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Short Story / Religion and Spirituality
Short Story / Religion and Spirituality
Short Story / Other
Presently, I work with a team of people in the current affair division of the Rivers State Television. I have already produced more than 200 episodes running, initially I was doing everything myself – scriptwriting and voicing. But now I work with a team and it's much better.
My job as a producer entails deciding what events we want to cover, or which people we want to profile. I set up the shoots and book the necessary crew. I am usually on site on the day of the shoot to make sure everything runs smoothly, but I also write briefs for the crew so they can work on their own while still getting the right feel of the programme.
When the shots come back to me, i download and off to the studio for editing, I brief the editor about what the result should be. It's my responsibility to ensure that everything is ready for the deadline. Other aspects of my job include conceptualising programmes, organising coverage and finding sponsors.
Average day at the office:
Every day is different - that's part of what makes this an interesting job.
In the studio, an average day would include checking to see that the production process is working steadily, that we are up to date, sending out briefs, contacting various people to make sure the shoots have taken place, and collating information.
When we are out on a special assignment for special reports etc. shooting things can be chaotic for a few days at a time, realizing our society and the sigma attached to cameras.
Best part of my job:
I enjoy the unpredictability of producing. Each shooting can be a complete success or a complete disaster, no matter how well you plan it. How you respond to that makes it exciting. On the other hand, presenting something like, Special Reports is more exciting, which is also great.
Worst part of my job:
I have to work weekends especially when my stories come in very late, and the hours are irregular and long. It ruins my social life, but that's normal for this type of work.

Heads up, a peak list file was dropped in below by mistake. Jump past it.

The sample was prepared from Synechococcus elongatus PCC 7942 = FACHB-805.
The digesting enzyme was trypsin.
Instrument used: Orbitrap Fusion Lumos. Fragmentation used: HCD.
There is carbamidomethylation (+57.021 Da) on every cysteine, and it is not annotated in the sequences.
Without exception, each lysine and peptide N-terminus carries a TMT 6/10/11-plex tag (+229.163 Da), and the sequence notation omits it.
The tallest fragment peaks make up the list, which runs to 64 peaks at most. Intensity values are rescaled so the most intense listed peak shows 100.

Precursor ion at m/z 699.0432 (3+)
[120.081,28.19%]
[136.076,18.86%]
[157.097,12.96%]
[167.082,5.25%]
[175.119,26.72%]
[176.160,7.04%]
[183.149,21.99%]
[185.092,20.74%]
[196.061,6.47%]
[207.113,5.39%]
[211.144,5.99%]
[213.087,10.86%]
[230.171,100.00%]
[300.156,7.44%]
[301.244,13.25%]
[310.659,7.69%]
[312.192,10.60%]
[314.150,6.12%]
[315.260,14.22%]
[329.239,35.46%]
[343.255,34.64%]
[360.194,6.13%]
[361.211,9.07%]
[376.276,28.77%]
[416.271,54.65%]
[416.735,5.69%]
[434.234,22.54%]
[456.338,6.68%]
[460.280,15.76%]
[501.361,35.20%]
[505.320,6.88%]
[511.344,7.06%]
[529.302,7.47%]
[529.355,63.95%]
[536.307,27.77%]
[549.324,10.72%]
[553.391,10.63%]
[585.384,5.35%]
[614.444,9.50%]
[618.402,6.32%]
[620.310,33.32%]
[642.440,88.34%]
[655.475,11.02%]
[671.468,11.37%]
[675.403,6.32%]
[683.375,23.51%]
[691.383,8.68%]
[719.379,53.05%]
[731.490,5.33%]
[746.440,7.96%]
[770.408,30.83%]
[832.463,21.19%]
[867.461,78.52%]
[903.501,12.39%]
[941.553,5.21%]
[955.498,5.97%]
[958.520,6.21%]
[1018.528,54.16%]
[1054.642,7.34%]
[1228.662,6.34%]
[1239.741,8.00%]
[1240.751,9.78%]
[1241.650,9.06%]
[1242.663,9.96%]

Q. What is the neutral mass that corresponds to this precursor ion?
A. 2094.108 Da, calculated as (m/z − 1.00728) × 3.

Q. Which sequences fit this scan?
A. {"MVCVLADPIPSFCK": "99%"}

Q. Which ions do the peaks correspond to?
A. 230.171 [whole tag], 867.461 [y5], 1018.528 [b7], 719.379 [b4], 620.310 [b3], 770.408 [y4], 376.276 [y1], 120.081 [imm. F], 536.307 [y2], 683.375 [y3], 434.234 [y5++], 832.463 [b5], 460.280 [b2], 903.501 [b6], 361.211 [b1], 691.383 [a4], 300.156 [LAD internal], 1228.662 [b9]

Why did I choose this career?
I was coming to the end of my BA at the University and I didn't know what job I wanted to do, but I had been involved with the concept of writing stories and dramas, learning about TV and radio broadcasting for years and enjoyed it. I went for an audition at RSTV and got the job, though I started as a peripheral staff in the newsroom, until I was fully employed based on my talent, and my television career followed. Here am I today.
I always want to be in media, so I would like to develop what I am doing now - perhaps managing brands or something like that. I wish to publish my books at some points.
Are my paid enough?
I don't really earn enough as a producer, but I have a good lifestyle, plus support from my husband and I am happy doing what I am doing.
Rate my job on a stress level of 1 to 10:
Stress levels vary depending on what part of the production cycle we are in. When it gets close to deadline they go up to about 12.
What do I do in my leisure time?
Read, write, criticize script and take care of my kids.
One of the good things about this job is the opportunity for travel. Though I haven’t had enough opportunities but I do visit the UK most summer holidays, and in the UK I visit local stations.
How I Become A Successful TV Producer/Editor & Presenter:
I became more persistent and thick-skinned and never give up. This is a ruthless industry and there are thousands of people out there who want to make their mark.
I was flexible and adaptable. I didn’t try to specialise in one field. If I were just a presenter I would be struggling for work.
Even though I have a good qualification, don't expect to walk into a top job. I was prepared to start at the bottom and do anything from making coffee to carrying equipment in order to learn the job.
The most important part of editing video is choosing my point—what I want to deliver with my video. This will determine what my audience feels and experiences when watching the video. For example, if I am creating a wedding video, decide if my focus will be on the beauty and sanctity of the day, or on the comical—highlighting mistakes and bloopers. (I Usually do one of each!)
After I have chosen the point of my video, select shots that reinforce my point. Then name each shot so I can remember the content without replaying.
I don’t take on too much video at once. For example—get the wedding breakfast shots just how I want before I tackle the three-hour reception. Divide my editing work into manageable sections or I may become overwhelmed
My potential for earning is huge, but it is difficult to give an estimate because so much depends on my level of skill and how much work I have.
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